“The Scarlet Letter was going to kill me” (Page 1)
Songs for “Hypothetical” Soundtrack for Novel:
“There is something painstakingly heartbreaking about this song,and the intense,unrelenting melodrama of Touch of Scarlet definitely suits this song. Plus, its based on the The Scarlet Letter, much like this book is.” (Yes, the vocalist looks like Black Widow at points in this music video.)
“More-so than the song above, this song was the one I kept hearing in my subconscious while reading this book. Once you read the book, you’ll know what I mean.”
“For me, this song really conveys the aggressive side of Emma’s emotions that she feels at certain intervals throughout the novel. While this song might be a bit too extreme in the emotional department, especially in comparison with this book, I really feel that this song does a good job of matching the frustrating emotions that Emma grapples with in a neat, techno-Gothic manner.”
. Overall, Eve Mont’s sequel to A Breath of Eyre, A Touch of Scarlet, focuses much more on Emma’s life spent outside the books she loves to quite literally escape into (if only it were just in a proverbial sense). The events of Nathaniel Hawthorne’s A Scarlet Letter are not explicitly retold, in the same way that major events from Charlotte Bronte’s Jane Eyre were explicitly retold in A Breath of Eyre. Instead, The Scarlet Letter becomes an allusive background to the grittier melodrama that is occurring within Emma’s real-world setting. Her palpable sense of estrangement that results from a devastating emotional event before starting another year at school forces her to stay outside the psychic confines of the world of the books that she can telepathically inhabit at will.
With effective prose,well-developed characters, and a finesse at evoking realistic character drama, A Touch of Scarlet exceeds A Breath of Eyre in terms of feeling like a more unified story. The fragmented construction of A Breath of Eyre was of course incidental, mirroring Emma’s adolescent identity crisis. In many ways, Jane Eyre revolved around the search for one’s identity, while The Scarlet Letter concerns the tumultuous drama that accompanies heart-break and passion of any kind. The Scarlet Letter has become a readily identifiable allusion, used in Buffy the Vampire Slayer and the film: Easy A. There is something universal about the trials and tribulations of romance: the sordid alter-ego of blissful romance.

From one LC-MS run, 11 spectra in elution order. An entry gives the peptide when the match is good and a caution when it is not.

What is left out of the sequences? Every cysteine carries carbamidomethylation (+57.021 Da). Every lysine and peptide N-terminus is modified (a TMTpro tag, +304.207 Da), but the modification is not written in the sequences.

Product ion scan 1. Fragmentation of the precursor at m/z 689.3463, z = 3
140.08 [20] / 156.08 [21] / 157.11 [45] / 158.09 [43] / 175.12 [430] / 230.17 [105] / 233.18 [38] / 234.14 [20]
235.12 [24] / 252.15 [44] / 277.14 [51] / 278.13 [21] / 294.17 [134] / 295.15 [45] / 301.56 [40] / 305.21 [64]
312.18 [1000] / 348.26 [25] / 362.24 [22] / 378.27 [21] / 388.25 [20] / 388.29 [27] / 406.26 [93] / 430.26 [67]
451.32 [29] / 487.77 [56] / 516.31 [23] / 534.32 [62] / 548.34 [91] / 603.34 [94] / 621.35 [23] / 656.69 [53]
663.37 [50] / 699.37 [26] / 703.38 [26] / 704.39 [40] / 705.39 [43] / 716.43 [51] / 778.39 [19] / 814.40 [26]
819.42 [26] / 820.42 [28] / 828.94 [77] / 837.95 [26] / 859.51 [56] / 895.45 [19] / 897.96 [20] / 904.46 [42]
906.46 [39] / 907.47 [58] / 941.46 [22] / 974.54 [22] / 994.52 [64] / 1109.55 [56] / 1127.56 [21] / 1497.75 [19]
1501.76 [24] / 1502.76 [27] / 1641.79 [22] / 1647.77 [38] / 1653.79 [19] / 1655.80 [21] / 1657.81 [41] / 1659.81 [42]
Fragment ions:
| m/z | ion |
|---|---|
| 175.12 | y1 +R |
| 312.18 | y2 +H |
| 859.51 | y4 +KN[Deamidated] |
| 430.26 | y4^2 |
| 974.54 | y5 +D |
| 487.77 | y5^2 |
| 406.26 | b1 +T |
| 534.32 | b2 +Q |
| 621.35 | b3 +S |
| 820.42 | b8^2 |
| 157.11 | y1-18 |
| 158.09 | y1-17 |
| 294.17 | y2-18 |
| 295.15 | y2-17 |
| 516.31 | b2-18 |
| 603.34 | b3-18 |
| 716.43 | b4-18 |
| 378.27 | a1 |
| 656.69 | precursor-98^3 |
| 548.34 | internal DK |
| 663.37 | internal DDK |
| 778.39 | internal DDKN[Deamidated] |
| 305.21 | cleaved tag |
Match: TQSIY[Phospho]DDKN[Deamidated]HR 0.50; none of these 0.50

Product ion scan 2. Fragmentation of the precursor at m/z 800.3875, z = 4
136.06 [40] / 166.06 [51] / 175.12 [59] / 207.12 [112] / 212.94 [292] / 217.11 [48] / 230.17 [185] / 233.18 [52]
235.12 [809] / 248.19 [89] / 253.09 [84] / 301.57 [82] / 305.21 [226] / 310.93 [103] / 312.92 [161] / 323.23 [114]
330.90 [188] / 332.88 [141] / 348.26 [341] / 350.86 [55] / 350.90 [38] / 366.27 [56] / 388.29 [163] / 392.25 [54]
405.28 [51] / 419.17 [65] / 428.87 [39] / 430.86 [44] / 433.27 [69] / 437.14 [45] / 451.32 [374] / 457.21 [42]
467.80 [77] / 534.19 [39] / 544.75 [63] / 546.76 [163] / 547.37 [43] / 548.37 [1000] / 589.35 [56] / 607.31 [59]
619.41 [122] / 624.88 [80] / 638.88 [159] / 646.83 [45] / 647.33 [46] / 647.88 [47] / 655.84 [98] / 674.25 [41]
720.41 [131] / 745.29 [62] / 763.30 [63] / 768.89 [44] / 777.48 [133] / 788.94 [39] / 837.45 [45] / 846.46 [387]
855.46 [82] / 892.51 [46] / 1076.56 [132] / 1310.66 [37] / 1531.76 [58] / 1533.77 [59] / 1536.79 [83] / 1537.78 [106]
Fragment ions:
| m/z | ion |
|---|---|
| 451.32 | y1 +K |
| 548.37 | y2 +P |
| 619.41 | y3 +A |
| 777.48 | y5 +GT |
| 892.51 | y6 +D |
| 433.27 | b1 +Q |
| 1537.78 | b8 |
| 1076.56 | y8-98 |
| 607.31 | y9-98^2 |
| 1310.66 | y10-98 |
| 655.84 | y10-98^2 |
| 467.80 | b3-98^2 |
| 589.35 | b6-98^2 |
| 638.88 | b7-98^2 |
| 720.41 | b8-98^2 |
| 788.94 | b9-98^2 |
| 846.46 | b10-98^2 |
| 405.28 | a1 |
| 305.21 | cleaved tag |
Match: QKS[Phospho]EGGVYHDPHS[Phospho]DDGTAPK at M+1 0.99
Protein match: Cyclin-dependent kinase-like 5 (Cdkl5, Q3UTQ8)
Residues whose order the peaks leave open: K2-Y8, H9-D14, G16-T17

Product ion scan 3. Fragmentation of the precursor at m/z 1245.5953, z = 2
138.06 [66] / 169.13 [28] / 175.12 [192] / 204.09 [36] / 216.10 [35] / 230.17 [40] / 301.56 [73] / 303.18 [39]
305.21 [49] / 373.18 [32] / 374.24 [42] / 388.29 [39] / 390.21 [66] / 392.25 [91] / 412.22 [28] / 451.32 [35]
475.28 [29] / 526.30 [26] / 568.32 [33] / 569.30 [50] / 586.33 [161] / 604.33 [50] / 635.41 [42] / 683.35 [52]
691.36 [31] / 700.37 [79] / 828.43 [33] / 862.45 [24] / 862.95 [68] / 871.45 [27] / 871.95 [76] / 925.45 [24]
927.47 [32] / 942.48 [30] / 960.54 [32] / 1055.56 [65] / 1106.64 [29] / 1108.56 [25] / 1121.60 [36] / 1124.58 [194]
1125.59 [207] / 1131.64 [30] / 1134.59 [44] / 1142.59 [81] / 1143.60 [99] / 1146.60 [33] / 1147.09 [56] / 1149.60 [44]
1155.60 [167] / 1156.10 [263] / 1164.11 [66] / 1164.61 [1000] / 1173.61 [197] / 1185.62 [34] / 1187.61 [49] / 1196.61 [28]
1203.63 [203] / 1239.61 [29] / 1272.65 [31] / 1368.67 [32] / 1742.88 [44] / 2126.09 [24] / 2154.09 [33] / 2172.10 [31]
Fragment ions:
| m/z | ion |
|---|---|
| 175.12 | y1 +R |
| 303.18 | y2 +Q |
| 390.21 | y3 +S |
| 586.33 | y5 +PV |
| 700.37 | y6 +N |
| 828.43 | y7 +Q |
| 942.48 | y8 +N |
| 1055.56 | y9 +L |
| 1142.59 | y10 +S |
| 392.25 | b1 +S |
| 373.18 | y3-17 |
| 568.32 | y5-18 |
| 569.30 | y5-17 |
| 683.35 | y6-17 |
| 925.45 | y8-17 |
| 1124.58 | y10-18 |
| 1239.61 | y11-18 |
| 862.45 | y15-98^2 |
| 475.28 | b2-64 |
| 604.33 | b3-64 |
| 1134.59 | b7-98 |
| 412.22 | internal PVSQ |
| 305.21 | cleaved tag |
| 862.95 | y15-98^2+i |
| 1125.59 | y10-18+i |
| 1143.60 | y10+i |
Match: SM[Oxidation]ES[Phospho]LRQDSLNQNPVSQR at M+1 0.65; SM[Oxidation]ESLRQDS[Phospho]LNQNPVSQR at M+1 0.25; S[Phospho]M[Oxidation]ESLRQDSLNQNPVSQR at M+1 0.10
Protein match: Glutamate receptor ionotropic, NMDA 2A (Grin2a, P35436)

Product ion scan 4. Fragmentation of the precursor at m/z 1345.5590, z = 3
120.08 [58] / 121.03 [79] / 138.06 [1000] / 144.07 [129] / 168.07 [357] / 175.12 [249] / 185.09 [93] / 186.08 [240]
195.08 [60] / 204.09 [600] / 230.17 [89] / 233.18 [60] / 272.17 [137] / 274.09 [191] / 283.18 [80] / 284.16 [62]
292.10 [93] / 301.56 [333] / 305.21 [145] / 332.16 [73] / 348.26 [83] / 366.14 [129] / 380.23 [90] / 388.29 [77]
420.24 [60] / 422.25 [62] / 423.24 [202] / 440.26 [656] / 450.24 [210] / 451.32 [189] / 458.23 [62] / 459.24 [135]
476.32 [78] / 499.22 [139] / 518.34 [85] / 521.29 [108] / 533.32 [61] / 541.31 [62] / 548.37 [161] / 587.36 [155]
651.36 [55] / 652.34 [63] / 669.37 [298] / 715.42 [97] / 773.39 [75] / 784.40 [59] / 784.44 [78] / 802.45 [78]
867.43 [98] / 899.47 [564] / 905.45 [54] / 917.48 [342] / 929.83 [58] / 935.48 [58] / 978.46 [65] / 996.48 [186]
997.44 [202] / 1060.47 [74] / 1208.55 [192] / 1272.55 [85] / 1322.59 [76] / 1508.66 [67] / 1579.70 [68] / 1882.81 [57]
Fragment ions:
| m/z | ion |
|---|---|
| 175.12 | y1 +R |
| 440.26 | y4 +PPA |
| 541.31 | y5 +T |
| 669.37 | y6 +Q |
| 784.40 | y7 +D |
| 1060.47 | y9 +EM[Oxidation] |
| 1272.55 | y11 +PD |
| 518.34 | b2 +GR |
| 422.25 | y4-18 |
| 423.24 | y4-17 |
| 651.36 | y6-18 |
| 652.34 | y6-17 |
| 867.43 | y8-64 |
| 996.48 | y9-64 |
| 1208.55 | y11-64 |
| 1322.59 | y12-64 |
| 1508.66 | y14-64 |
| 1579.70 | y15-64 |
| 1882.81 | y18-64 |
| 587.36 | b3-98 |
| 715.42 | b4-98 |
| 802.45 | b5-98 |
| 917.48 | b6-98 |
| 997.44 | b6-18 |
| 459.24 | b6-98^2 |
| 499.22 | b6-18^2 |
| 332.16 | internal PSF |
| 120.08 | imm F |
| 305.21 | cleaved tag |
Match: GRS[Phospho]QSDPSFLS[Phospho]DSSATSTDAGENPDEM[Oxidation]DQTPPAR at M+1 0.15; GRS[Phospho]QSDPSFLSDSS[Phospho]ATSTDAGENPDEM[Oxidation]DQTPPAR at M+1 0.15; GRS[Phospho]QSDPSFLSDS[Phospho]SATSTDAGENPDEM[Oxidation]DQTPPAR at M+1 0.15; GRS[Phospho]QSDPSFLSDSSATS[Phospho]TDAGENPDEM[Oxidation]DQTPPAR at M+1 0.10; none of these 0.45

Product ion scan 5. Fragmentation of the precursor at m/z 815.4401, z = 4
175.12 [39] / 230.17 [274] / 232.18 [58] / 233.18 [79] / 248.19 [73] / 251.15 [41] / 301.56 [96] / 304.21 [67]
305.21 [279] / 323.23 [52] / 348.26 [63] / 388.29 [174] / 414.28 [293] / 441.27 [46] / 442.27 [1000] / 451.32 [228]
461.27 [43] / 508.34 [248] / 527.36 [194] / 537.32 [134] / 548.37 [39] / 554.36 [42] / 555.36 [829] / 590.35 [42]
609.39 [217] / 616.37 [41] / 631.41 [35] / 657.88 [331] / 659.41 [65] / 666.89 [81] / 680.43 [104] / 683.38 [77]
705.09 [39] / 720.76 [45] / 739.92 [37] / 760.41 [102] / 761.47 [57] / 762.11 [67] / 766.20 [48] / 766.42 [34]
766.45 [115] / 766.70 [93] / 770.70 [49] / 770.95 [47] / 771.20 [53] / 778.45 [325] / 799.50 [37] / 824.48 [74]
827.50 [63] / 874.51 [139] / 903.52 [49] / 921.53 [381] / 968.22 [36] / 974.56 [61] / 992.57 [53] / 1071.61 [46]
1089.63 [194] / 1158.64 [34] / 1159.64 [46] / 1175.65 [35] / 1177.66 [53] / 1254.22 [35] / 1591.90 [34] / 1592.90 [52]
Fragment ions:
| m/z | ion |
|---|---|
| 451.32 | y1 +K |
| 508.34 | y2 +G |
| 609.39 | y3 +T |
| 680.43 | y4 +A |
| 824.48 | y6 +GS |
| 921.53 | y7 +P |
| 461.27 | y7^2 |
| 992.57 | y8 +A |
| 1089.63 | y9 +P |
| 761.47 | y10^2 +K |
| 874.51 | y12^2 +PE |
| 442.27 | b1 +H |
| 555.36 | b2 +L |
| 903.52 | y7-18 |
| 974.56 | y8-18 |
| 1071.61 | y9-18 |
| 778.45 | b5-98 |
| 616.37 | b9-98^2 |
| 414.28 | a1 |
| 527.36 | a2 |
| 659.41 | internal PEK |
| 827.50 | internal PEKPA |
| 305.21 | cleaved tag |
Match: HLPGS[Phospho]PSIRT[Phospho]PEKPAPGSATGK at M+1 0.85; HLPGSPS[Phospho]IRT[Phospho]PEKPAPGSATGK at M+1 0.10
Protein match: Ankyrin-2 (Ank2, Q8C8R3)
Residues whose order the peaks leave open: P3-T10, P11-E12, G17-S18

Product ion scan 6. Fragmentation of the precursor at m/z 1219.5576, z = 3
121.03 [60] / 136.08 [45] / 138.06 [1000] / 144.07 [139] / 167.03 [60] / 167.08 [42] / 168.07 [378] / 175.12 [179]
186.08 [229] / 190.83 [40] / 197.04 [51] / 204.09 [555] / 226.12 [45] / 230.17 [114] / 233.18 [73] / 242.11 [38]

A Touch of Scarlet rivets the reader, as Eve Mont plumbs the emotional depths of the newest challenge that Emma faces throughout this novel, and she does it in a very mature and satisfying way. It is very hard to find Young-Adult fiction that goes beyond the pale of the superficial, and succeeds with creating something with so much depth and realistic drama. While I loved A Breath of Eyre, this novel felt more polished, shrewd, and daring with where it was willing to go for the sake of making readers turn the pages more fiercely.
Its very rare for me to find something that perfectly matches my own experience of watching Roman Polanski’s eternally frustrating adaptation of Thomas Hardy’s Tess of the D’uberville. This book was one where I was shouting at character’s foolhardy decisions and hoping that they wouldn’t be so obstinate at points, where a certain realization would make the difference between staying together with a certain someone or effectively sorting out things in their messy life. No, this isn’t a criticism. It is praise for a book that made me feel very invested in what was happening with the characters.
It was really reassuring to see that there will be yet another installment, based around one of my favorite novels, The Phantom of the Opera. Hopefully, it will be as nail-bitingly(Is this even a grammatically correct term?) frustrating in the emotional drama department. The last series to make me feel such aggravating, yet sweet,dramatic frustration was Downton Abbey.